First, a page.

Link Maps and Map Meetings: A theoretical and experimental case for stronger scaffolding in first year university physics education
Author(s)<vcard>BEGIN:vCard\nVERSION:3.0\nFN:Christine Lindstrøm\nTITLE:\nORG:Oslo and Akershus University College\nADR
Instructional Material Design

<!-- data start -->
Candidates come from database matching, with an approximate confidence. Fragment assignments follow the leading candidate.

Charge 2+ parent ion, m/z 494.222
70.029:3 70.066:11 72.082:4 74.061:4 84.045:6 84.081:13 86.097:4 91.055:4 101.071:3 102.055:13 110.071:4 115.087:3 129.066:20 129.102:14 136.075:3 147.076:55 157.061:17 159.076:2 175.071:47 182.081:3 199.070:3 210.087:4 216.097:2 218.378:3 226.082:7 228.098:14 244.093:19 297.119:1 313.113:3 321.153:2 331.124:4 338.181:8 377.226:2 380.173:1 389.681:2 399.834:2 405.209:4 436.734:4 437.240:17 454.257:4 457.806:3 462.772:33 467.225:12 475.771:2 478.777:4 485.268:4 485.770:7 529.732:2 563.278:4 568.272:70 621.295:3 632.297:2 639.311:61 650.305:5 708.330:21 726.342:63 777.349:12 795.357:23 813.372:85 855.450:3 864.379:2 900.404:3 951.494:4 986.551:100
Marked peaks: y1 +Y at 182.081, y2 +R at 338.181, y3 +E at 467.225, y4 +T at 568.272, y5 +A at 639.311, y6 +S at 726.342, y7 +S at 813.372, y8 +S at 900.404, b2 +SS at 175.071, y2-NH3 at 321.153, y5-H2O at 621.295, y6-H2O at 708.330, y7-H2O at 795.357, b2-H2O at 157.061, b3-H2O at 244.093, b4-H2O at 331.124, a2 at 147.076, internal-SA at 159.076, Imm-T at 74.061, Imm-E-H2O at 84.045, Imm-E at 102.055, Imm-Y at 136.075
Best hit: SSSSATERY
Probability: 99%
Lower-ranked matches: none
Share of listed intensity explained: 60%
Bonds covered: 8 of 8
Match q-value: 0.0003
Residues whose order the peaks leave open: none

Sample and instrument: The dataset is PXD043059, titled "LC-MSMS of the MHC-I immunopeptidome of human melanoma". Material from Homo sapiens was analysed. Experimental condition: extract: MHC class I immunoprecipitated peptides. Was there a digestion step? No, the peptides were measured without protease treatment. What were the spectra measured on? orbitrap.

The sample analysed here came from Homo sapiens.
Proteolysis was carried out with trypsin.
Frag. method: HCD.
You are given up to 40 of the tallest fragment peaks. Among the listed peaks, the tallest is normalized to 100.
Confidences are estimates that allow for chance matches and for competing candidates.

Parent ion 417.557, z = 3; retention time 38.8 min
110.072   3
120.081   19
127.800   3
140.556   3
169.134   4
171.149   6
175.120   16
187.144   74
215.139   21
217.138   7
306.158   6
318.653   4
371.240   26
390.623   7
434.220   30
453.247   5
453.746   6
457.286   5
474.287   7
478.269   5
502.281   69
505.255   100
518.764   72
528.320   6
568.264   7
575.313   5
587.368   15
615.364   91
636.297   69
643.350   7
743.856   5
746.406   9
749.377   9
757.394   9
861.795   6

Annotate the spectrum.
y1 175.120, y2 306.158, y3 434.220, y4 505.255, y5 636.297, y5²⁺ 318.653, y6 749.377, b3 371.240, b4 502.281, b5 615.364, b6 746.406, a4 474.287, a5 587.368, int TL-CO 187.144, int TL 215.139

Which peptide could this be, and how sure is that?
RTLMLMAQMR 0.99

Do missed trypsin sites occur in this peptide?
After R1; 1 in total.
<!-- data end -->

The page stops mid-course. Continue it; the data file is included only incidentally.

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AbstractThis thesis has three parts: development of theory, development of a learning environment that is consistent with theory, and the naturalistic trial of this environment. First, the focus is primarily on integrating some of the theoretical foundations of neuroscience, cognitive psychology and education. It is argued that, at a fundamental level, they all agree on the basic tenet of human learning: each individual constructs his or her own knowledge; there is no alternative. It is subsequently discussed how this informs teaching, arguing for stronger scaffolding for physics novices, emphasising the importance of prior knowledge with an explanation of why this is essential. Based on this theoretical understanding, a learning aid for first year physics students was developed: Link Maps. These resemble concept maps and knowledge maps, but were developed specifically for physics based on its characteristic integrated knowledge structure. To test the pedagogical effectiveness of Link Maps, they were implemented in Map Meetings - relatively scaffolding tutorials. First year students in four different physics courses were allocated to either Map Meetings or the standard inquiry based physics tutorials. Link Maps were developed for each course, which differed in levels of assumed prior knowledge. Data on students’ tutorial attendance, self-efficacy and examination performance were collected, and qualitative feedback was obtained through interviews and focus groups, short answer questions in questionnaires, tutorial observations by physics education experts and student-staff liaison committee meetings. Triangulation of results revealed that Map Meetings were considered more valuable by the students, both in terms of student attendance and qualitative feedback, had a more positive effect on students’ self-efficacy, and resulted in fewer students at risk of failing the course with the lowest assumed prior knowledge – a result that was borderline significant (p =0.056).